Yoga with dogs? Yes it is bark­ing mad

It’s im­pos­si­ble to feel self­con­scious do­ing shavasana while a pomera­nian puts its tongue in your ear

The Irish Times - Tuesday - Health - - Health | Lifestyle - Rhik Sa­mad­der

ABel­gian shep­herd has got snappy with a chow chow, chas­ing it be­tween the mats. Ten other dogs erupt, like school­boys egging on a punch-up. Things can­not be go­ing to plan, if there even is a plan.

The teacher gamely at­tempts to con­tinue, but I can’t hear what she’s say­ing. Tak­ing ad­van­tage of the may­hem, a bi­chon frise is truf­fling in ev­ery­one’s bags, look­ing for rawhide twists.

I should ex­plain: I’m in a dog yoga class. Maybe that makes things more con­fus­ing.

Doga is a sys­tem of bal­anc­ing dogs on the body while in yoga poses. (“If you have a larger dog, use him as a bol­ster,” says the in­struc­tor.) On paper, it is an idea so nau­se­at­ing it would make Anthea Turner want to de­clare a fatwa. De­signed to nur­ture a dog’s sa­cred bond with its owner, it came from Cal­i­for­nia; hard to be­lieve.

Ac­cord­ing to our teacher, doga pi­o­neer Mahny Dja­hanguiri, it’s par­tic­u­larly good for res­cues. An owner prac­tis­ing slow and sus­tained breath­ing will calm down an anx­ious an­i­mal, whose parasym­pa­thetic ner­vous sys­tem will re­spond in kind. This does sound plau­si­ble. Some­one should tell the dogs. Thank­fully, the class is open to non-own­ers, too – those who just want to hang with some mutts. A neigh­bour lends me her minia­ture sheltie, and I spend a few min­utes hinged at the waist, clutch­ing the im­pec­ca­bly man­i­cured beast, try­ing not to drip sweat on to it. Ex­tend­ing into war­rior pose, I hoist the dog like Rafiki lift­ing Simba at the start of The Lion King. I don’t know whether the sheltie is lov­ing or merely tol­er­at­ing this, the way my child­hood dog did when I put stick­ers on him. But the fur is very re­as­sur­ing.

Doga is un­doubt­edly crack­ers, but it’s my kind of crack­ers. I’ve never suc­ceeded in get­ting into straight yoga, and our so­ci­ety’s ob­ses­sion with it baf­fles me. Yoga is an as­cetic means of pre­par­ing the body for med­i­ta­tion. It’s about uni­fy­ing with the di­vine, not look­ing buff in Lu­l­ule­mon. I mean, imag­ine if all the Hin­dus in Ut­tar Pradesh were shov­el­ling down com­mu­nion wafers as a low-cal al­ter­na­tive to crisps. That would be weird.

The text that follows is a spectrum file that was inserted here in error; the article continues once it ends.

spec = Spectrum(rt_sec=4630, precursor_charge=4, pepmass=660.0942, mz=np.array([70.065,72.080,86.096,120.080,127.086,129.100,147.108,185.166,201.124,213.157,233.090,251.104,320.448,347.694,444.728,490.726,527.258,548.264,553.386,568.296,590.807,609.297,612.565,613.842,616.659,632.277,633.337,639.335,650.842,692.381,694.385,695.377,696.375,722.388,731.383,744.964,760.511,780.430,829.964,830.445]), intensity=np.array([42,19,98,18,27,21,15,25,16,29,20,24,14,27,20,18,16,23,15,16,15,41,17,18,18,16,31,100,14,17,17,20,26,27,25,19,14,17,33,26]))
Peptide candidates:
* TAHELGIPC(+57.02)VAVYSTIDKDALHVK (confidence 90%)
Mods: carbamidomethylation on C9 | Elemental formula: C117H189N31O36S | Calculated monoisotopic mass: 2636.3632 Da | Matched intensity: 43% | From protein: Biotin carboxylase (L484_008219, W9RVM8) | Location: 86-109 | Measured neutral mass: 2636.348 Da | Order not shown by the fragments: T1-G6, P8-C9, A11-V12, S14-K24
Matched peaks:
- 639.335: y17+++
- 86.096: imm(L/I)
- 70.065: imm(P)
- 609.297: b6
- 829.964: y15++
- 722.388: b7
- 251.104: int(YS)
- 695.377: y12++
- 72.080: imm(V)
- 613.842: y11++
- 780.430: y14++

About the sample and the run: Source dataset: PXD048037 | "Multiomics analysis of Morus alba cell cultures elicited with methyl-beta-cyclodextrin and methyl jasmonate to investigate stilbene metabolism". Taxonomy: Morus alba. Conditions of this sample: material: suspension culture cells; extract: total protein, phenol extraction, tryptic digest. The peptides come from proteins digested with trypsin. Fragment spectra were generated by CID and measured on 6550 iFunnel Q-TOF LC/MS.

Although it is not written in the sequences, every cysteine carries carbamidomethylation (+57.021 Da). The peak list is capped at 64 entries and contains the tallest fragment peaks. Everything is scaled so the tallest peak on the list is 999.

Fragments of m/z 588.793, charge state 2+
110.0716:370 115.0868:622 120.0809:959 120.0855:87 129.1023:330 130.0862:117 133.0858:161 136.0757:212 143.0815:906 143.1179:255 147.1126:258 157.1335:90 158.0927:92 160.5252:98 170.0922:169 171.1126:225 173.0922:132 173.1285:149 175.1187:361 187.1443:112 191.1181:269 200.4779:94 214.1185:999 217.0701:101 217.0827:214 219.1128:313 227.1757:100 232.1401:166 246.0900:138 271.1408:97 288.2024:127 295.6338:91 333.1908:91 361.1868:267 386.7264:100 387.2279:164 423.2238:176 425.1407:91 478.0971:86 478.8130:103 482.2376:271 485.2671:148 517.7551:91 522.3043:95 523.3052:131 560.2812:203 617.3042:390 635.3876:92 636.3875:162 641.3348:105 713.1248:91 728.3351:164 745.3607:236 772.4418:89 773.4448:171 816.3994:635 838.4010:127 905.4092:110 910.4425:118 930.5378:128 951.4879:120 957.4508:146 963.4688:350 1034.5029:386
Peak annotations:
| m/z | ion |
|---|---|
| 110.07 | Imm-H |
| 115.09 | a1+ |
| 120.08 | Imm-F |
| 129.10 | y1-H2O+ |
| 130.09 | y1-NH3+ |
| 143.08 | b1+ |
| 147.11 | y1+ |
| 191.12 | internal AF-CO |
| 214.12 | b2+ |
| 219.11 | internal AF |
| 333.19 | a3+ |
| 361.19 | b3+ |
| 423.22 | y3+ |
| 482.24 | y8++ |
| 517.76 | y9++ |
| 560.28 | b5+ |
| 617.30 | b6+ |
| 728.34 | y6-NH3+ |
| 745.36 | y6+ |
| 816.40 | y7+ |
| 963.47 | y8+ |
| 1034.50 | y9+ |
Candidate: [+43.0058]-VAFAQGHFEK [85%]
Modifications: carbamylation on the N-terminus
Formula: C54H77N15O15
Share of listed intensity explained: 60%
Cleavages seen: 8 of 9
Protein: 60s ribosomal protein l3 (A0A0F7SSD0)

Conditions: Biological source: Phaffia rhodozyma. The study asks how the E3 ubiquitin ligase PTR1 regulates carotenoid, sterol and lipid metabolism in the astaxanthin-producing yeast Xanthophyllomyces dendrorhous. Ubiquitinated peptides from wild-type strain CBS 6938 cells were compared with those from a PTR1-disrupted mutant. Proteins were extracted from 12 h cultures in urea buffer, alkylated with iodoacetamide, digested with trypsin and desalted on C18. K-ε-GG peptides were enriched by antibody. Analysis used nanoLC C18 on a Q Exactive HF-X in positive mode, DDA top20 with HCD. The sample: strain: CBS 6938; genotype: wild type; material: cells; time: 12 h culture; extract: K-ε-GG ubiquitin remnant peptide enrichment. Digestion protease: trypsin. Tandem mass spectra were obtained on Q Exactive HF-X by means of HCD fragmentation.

An aber­ra­tion

Themed yoga should be even more of an aber­ra­tion. Beer yoga, Harry Pot­ter yoga, horse and goat yoga. What the hell are these? Broga, a fit­ness pro­gramme taught “from a man’s point of view”, re­places asanas with names such as “rock star” and “chill out pose”. A friend of mine swears by Ste­vie Nicks yoga, where a chif­fon-clad in­struc­tor re­places de­vo­tional mantras with Fleet­wood Mac lyrics. The (in­ac­cu­rate) mes­sage is that yoga is fun, sec­u­lar and cus­tomis­able: you can go your own way.

The thing is, in ev­ery other yoga class I feel awk­ward, Ly­cra-lumpy, alien­ated by some Blake Lively-alike telling me I am more than enough.

The in­volve­ment of dogs changes ev­ery­thing. It’s im­pos­si­ble to feel self-con­scious in the pres­ence of a bos­ton ter­rier cu­ri­ous as to why you are try­ing to turn into a bridge. Dogs punc­ture the ab­sur­dity of all hu­man be­hav­iours. Have you ever tried sink­ing into shavasana while a pomera­nian puts its tongue in your ear? Ohm. Oh­h­hhm. Oh­hh­m­my­god, is that piss on the floor? (Down­side: there was quite a lot of piss. Not sure who to blame, but the bi­chon was look­ing sheep­ish.)

For­get the res­cue an­i­mals – at the end of the class, I feel calmer, cen­tred and in the mo­ment. That parasym­pa­thetic works both ways. A meet­ing with God may be elu­sive, but dogs will never let you down. When it comes to rea­sons to feel #blessed, they are def­i­nitely more than enough. Doga with­out the dogma: that’s my vibe.

Doga is un­doubt­edly crack­ers, but it’s my kind of crack­ers. I’ve never suc­ceeded in get­ting into straight yoga, and our so­ci­ety’s ob­ses­sion with it baf­fles me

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